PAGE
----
CAIRO â€“ Every morning, Sgt. Fahad Kamal reports for work at Fort Hood military base to treat ailing soldiers returning from wars in Afghanistan and Iraq.
â€œBeing a good Muslim means being good to everyone,â€ Kamal, a Muslim army medic, told The Dallas Morning News on Sunday, November 22.
The 26-year-old, who served in Afghanistan before moving to Fort Hood, spends most of his time treating his traumatized fellow soldiers.
On November 5, Kamal heard the news that a Muslim army physician went on a shooting rampage in the military base, killing 13 people and wounding 30. Major Nidal Malik Hasan, a Muslim army psychiatrist, is the sole suspect in the shooting.
Immediately, Kamal joined his fellows in rescuing the wounded of the attack, refusing to leave the base to see if Fort Hood needed help treating victims. The Muslim combat medic said that Islam is against violence.
â€œThat man happened to be a Muslim, but in our religion, we donâ€™t condone such violence.â€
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Maj. Derrill Guidry, another Muslim soldier at Fort Hood, agrees.
â€œHe (Hasan) cracked under the pressure of his own fears,â€ he said.
â€œIn terms of Islam, he was just plain wrong.â€
The Fort Hood attack drew immediate condemnation from all leading American Muslim organizations, including Council on American Islamic Relations (CAIR) and the Islamic Society of North America (ISNA).
US Muslim groups have also launched a fund to help the families of the Fort Hood victims.
Since joining the army, Kamal has been open about his Islamic faith, answering his fellow soldiersâ€™ questions about the religion.
â€œJesus is one of our prophets as well,â€ Kamal answers his fellow soldiers, to their great surprise.
When Kamal first decided to sign up for the army, his mom initially refused, fearing discrimination.
â€œI was scared,â€ his mother, Nabeela, said.
â€œI didnâ€™t want him to be far from the family, because he is my oldest son. Father was going through chemotherapy at that time.â€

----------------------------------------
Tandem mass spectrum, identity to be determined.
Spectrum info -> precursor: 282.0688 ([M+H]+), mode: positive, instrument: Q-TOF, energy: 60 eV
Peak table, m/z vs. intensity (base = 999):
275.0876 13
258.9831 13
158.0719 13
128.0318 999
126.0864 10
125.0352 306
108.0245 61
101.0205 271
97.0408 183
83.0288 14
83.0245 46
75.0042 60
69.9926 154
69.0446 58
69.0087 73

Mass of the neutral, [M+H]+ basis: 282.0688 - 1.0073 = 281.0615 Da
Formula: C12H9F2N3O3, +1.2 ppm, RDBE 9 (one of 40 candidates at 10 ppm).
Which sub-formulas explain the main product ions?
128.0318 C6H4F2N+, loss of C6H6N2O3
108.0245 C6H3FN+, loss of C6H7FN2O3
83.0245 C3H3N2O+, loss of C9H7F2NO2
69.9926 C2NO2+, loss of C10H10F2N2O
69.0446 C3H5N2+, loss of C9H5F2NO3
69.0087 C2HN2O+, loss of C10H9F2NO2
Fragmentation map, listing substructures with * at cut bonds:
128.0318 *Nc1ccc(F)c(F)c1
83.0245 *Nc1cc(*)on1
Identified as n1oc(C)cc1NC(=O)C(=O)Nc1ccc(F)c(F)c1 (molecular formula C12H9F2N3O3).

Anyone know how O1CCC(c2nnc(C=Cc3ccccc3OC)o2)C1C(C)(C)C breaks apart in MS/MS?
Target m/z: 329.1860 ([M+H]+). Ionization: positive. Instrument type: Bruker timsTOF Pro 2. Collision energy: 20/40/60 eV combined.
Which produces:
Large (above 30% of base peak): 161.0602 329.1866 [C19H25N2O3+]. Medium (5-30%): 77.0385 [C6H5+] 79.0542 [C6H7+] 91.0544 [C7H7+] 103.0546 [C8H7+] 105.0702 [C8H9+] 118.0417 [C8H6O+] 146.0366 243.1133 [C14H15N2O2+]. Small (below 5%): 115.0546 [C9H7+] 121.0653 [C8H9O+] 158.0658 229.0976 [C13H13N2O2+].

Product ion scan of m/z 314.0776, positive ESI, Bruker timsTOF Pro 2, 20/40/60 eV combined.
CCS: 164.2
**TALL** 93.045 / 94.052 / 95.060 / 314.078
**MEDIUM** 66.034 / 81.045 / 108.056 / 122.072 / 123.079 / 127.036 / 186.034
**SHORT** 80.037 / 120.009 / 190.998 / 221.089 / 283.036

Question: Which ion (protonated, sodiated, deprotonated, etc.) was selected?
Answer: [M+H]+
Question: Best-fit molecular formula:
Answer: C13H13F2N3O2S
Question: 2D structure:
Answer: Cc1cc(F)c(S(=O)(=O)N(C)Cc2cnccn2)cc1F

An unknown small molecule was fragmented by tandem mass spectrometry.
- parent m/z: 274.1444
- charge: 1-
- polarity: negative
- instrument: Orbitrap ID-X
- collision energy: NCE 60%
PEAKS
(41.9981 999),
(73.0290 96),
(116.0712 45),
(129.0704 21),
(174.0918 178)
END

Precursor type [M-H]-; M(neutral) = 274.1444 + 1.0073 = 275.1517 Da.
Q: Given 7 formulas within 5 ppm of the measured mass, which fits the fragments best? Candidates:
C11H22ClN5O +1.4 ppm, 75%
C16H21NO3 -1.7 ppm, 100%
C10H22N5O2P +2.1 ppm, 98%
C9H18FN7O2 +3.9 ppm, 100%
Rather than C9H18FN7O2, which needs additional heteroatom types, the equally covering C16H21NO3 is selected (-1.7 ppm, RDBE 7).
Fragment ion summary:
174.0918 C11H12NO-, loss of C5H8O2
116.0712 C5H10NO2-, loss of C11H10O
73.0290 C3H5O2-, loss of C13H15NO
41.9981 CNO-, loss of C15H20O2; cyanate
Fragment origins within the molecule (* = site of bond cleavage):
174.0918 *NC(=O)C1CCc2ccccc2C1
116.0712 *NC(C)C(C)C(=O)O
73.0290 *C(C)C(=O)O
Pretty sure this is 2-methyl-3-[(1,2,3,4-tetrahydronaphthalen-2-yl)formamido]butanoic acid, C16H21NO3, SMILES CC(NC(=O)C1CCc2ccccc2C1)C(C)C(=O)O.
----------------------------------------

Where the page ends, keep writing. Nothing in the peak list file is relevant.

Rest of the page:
The mother had another concern.
â€œAre they going to look down on you?â€ she asked.
â€œMom, this is America,â€ Kamal answered.
At his military service, Kamal easily mixed with soldiers of other faiths, swapping gifts with friends at Christmas and feasting on both roast turkey and biryani on Thanksgiving Day.
Concerns have been growing about anti-Muslim backlash over the Fort Hood shooting.
US Army chief of staff General George Casey has warned that the attack could prompt a backlash against Muslim soldiers.
But Kamal says that he has never felt discriminated against as a Muslim in the US military.
He even sees the Army as more knowledgeable and tolerant of Islam than the general public.
The Muslim soldier recalls one day when he was bantering with a fellow soldier, when he ribbed his friend, saying â€œYou loser!â€
â€œYou terrorist!â€ the fellow soldier replied.
Though the soldier was joking, the drill sergeant called the guy out in front of everyone.
â€œYou window licker! You peanut butter eater! This Army is diverse,â€ the sergeant angrily told the soldiers at the drill.
In 2007, Kamal was deployed to a 15-month tour in war-torn Afghanistan.
During his tour in the southern province of Kandhar, Kamal packed a copy of Sura Yaseen, â€œthe heart of the Quran,â€ in the left chest pocket of his uniform.
The Muslim medic was valued by his commander for his native Urdu language skills, sometimes asking him to translate or brief troops on basic greetings.
He was also admired for remaining calm under pressure.
â€œI like helping people,â€ said Kamal. â€œIt feels good to see you made a difference.â€
During his tour, Kamal went on night patrols, where soldiers are encountered with improvised explosive devices.
â€œHeâ€™s a very patriotic individual, and he enjoys what he does,â€ Kamalâ€™s brother, Faez, 23, said.
Many Muslim soldiers have lost their lives during their military tours in Iraq and Afghanistan.
At Arlington National Cemetery, amid a sea of crosses, there are crescents carved on tombstones. There are Muslim names on Iraq war memorials at Fort Hood.
â€œWeâ€™re serving and sacrificing alongside our fellow service members,â€ said Jamal Baadani, a Marine Corps veteran who founded the Association for Patriotic Arab Americans in Military after the 9/11 attacks.
There is no official count of Muslims serving in the 1.4 million-strong US armed forces because recruits are not required to state their religion.
But according to the American Muslim Armed Forces and Veterans Affair Council, there are more than 20,000 Muslims serving in the military.